In September 2020, Rohit Chopra, one of the five commissioners on the Federal Trade Commission (FTC), declared on Twitter that “[franchise] regulators must stop unfair, deceptive, and discriminatory practices that target franchisees and their employees,” and three House of Representative members wrote a letter to the Chairman of the FTC urging the agency to step up investigations of franchisor practices as a result of recent abuses by a relatively small number of franchisors in the sale of their franchises.
Coincidently, but unrelated, the FTC held a virtual workshop on its Franchise Rule (16 C.F.R. § 436) on November 10, 2020 to respond to the FTC’s 2019 request for comments about the current Rule and to provide guidance on the possible updating of the Rule. A principal topic of the workshop was the possible mandatory inclusion of Financial Performance Representations (FPRs) in Franchise Disclosure Documents (FDDs).
The FTC adopted the original Franchise Rule in December 1978 to prevent deceptive and unfair practices in the sale of franchises. The FTC amended the Franchise Rule in 2007 to reduce inconsistencies between federal and state pre-sale disclosure requirements and to otherwise regulate franchise sales.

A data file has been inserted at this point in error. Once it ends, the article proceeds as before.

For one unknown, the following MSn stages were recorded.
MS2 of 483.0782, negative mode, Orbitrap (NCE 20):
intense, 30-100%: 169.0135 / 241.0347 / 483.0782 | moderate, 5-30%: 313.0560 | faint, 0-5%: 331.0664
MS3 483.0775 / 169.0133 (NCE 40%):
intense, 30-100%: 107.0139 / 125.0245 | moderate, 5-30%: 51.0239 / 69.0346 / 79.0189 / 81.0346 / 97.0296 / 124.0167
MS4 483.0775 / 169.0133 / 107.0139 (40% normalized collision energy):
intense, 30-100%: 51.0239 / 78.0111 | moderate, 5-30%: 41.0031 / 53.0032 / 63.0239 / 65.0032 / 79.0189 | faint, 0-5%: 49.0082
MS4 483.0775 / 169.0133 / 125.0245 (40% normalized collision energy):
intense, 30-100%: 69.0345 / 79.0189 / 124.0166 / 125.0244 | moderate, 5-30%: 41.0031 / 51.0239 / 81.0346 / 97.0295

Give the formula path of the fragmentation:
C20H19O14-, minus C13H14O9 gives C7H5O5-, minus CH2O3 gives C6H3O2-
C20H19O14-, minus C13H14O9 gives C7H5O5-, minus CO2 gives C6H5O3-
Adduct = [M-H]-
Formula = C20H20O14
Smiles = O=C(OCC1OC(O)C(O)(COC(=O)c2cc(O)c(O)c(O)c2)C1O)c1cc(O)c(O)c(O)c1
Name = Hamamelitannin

The current Rule requires the pre-sale delivery of an FDD to franchise candidates at least 14 calendar days before the signing of a binding agreement or the payment of any money to the franchisor. An FDD must respond to 23 questions and dozens of sub-questions about the franchisor and the franchised business in a narrative “plain English” FDD to adequately inform franchise consumers about the risks inherent in their purchase of a franchise opportunity.
For purposes of an FDD, “Financial Performance Representations” are any indication of “a specific level or range of actual or potential sales, income, gross profits, or net profits.” A franchisor need not include an Item 19 disclosure in its FDD, but the franchise marketplace encourages franchisors to make FPRs in Item 19.
Franchisors choose what Item 19 disclosures to make. Choices include historical gross revenue of company-owned and franchised units, gross revenue with expense information or gross revenue, expense information and gross and/or net profit. Each choice requires franchisors to gather the information from its operating affiliates and franchisees, which in the case of franchisee data, may often be difficult or impossible to collect.
Workshop members who supported mandatory disclosure of FPRs believed that an FPR is a key disclosure and that the necessary information is readily available to franchisors. Those who opposed mandatory disclosure argued, among other comments, that the necessary information is not uniformly available to or collected by franchisors.
The review of the FTC Rule will likely take a considerable amount of time; however, franchisors should assume that the mandatory disclosure of FPRs will be inevitable and begin to gather the data required to provide compliant FPRs in the future. To think otherwise would be unrealistic.
As American crime fiction author, child protection consultant and attorney Andrew Vachss once said, “if a train is coming at you, closing your eyes won’t save you … but if you look right at it, you at least have a chance to jump.”